But as the camera moves the idyllic storybook facade gives way to the ugliness of reality. It slowly winds through the plantation’s slave quarters as Nate Wonder and Roman Gianarthur’s searing score steadily escalates. The camera settles on an act of unspeakable violence – a jarring and unsettling moment that instantly and firmly plants our feet in Bush and Renz’s world.


Photo Courtesy of Lionsgate

With that gripping opening Bush and Renz provide one of the best 10 minute stretches I’ve seen in a movie all year. And it gets “Antebellum” off on a strong foot. Genre-wise their feature film debut resembles Jordan Peele’s “Get Out” minus the plot holes and freshman filmmaker miscalculations. Both are horror movies but not in the traditional sense and both tell stories with strong social consciences.

“Antebellum” stars Janelle Monáe who gives two dramatically different yet equally compelling performances. We get our first glimpse of her during the opening tracking shot as she is brought to a Louisiana plantation. Six months pass and we see her picking cotton under the eye of an abusive white foreman (Jack Huston). We learn that her name is Eden and she is the chosen favorite of a possessive confederate officer (Eric Lange). Through Eden’s eyes and the film’s unflinching sense of conviction we see plantation life often in visceral detail.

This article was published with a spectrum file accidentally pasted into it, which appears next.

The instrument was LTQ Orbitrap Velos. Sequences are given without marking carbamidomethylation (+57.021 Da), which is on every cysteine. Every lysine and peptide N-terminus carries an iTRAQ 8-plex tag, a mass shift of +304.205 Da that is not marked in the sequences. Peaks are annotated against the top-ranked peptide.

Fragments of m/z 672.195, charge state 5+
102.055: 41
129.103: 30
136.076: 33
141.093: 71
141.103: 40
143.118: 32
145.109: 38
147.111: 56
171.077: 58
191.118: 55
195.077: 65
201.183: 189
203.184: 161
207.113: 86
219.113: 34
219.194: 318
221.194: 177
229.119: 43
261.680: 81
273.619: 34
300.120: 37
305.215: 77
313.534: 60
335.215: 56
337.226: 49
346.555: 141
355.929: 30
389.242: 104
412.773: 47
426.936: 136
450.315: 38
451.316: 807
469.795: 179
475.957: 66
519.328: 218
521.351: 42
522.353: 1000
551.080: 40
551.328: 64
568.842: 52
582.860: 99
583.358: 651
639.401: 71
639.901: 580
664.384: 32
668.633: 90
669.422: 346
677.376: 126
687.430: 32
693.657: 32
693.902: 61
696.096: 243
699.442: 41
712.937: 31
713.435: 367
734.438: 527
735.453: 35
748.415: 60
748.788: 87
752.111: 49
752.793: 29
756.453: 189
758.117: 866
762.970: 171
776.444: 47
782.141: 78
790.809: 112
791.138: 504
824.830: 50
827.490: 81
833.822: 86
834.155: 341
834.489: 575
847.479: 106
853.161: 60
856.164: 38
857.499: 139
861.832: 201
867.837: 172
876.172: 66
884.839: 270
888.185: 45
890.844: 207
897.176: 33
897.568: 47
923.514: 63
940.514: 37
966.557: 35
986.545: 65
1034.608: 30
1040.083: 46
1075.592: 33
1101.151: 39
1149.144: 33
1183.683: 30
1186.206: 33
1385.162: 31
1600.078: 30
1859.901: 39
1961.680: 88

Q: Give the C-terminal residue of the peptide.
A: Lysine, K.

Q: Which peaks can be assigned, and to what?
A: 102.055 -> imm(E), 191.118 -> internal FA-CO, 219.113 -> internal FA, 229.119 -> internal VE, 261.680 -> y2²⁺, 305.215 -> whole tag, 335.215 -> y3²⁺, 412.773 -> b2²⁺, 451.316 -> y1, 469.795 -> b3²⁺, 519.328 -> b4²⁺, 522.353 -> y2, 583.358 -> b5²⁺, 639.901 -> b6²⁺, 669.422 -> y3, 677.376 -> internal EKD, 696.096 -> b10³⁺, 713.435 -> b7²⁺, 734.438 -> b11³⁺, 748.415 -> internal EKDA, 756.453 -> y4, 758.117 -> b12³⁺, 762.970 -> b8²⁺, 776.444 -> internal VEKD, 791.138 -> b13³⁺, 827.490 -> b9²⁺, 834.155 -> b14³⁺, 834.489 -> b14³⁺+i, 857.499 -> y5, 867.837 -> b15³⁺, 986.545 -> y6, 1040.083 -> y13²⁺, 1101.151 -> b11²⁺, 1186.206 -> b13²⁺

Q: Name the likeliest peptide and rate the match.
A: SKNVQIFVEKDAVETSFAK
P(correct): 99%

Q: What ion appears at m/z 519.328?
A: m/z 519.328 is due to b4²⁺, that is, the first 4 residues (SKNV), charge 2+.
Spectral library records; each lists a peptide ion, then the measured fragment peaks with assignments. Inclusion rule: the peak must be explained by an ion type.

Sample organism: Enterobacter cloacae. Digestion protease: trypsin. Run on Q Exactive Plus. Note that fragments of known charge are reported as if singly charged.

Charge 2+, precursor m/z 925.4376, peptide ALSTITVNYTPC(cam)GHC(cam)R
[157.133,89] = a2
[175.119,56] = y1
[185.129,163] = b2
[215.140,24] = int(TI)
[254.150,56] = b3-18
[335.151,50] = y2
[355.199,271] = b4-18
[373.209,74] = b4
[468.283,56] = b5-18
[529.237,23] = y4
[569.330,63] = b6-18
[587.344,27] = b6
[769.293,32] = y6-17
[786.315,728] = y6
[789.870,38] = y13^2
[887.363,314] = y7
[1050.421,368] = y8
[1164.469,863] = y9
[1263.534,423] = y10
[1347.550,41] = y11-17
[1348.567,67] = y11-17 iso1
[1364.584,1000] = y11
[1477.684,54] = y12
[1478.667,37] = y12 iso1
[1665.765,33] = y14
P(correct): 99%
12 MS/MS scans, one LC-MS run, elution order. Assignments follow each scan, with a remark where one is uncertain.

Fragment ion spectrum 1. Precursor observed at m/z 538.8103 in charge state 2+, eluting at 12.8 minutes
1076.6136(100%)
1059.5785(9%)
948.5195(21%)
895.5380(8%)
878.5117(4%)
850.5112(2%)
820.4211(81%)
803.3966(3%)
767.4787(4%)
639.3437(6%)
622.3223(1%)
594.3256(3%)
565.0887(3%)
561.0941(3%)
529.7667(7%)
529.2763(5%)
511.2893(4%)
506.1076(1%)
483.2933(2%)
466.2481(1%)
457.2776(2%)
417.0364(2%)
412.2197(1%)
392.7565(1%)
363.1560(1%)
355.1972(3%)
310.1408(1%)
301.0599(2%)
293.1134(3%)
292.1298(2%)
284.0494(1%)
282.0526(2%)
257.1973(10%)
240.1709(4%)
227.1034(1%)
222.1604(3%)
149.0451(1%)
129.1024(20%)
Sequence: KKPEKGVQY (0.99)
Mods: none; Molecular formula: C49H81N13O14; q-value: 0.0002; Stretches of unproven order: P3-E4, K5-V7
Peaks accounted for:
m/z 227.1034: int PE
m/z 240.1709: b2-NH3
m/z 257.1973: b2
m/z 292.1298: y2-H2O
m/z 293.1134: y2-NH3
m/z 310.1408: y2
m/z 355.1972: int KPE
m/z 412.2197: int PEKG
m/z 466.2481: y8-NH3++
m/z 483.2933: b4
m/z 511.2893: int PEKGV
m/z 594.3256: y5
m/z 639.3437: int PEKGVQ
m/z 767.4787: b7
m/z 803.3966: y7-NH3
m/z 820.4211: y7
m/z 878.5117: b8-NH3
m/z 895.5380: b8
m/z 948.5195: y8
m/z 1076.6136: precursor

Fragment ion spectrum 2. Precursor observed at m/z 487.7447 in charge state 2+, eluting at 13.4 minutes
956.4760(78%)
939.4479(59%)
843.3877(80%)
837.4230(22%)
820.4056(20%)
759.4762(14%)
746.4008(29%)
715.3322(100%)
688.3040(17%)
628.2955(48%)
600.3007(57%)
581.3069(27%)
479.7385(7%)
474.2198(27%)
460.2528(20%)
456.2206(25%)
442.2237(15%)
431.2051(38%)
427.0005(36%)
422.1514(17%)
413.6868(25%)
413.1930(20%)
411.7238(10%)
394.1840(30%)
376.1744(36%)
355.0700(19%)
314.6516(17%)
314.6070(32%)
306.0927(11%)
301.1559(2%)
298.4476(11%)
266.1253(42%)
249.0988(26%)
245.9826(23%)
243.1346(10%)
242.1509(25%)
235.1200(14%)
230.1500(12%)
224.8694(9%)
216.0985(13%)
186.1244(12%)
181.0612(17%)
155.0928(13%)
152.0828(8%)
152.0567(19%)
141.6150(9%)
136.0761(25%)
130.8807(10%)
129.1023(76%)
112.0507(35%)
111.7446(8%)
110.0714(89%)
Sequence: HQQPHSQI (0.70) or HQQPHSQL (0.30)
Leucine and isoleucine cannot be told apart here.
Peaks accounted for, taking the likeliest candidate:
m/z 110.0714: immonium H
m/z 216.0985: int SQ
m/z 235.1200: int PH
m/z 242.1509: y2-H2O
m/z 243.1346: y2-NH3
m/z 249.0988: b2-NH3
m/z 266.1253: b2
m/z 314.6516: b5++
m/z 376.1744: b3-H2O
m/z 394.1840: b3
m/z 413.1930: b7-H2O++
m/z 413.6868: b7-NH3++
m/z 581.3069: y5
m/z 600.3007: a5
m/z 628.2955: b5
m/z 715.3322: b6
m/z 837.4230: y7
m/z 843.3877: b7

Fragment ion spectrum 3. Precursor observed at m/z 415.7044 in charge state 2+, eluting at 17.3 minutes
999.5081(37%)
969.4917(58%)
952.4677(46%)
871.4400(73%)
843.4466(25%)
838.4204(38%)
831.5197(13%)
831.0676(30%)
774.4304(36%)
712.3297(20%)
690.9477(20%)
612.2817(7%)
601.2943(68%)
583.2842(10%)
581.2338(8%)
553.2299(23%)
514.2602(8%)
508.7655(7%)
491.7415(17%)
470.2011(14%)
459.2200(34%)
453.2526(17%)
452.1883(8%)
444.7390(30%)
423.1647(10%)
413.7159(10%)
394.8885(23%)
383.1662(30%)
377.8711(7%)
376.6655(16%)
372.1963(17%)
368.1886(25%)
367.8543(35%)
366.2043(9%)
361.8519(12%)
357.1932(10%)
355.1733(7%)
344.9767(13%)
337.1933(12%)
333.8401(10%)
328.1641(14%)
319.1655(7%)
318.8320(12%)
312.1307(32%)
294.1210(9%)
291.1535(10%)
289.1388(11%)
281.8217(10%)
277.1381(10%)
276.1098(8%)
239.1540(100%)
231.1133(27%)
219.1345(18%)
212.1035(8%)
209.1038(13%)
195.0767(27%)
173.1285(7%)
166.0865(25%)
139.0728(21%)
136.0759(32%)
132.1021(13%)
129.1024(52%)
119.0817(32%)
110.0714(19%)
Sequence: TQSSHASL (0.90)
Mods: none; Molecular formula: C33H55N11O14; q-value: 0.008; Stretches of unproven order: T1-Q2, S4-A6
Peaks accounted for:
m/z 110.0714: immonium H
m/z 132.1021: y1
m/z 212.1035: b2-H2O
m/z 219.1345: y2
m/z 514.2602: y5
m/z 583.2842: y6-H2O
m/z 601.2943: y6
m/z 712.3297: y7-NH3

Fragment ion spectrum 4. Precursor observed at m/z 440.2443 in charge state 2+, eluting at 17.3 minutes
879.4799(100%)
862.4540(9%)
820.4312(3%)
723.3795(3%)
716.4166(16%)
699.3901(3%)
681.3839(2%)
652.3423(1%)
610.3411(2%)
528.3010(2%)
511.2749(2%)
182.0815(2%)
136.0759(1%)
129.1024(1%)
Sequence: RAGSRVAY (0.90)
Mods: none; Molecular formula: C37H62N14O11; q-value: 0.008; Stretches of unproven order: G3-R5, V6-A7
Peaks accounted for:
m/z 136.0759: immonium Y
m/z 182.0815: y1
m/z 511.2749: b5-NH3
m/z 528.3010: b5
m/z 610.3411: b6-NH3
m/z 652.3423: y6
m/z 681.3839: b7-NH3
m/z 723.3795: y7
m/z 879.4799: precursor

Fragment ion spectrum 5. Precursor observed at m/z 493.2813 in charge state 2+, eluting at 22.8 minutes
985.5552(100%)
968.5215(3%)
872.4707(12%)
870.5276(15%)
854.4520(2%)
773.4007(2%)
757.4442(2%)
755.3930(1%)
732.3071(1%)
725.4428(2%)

Photo Courtesy of Lionsgate

Suddenly, at around the 40 minute mark a cell phone rings, shattering our sense of time and transporting us to modern day. The phone is answered by Veronica Henley (Monáe’s other role), an acclaimed author and activist living lavishly with her husband Nick (Marque Richardson) and their young daughter Kennedi (London Boyce). Veronica is a picture of success, self-made and a go-getter. You could say she’s living a version of the “American Dream” but one built on shaky ground – something that becomes clearer as the movie progresses.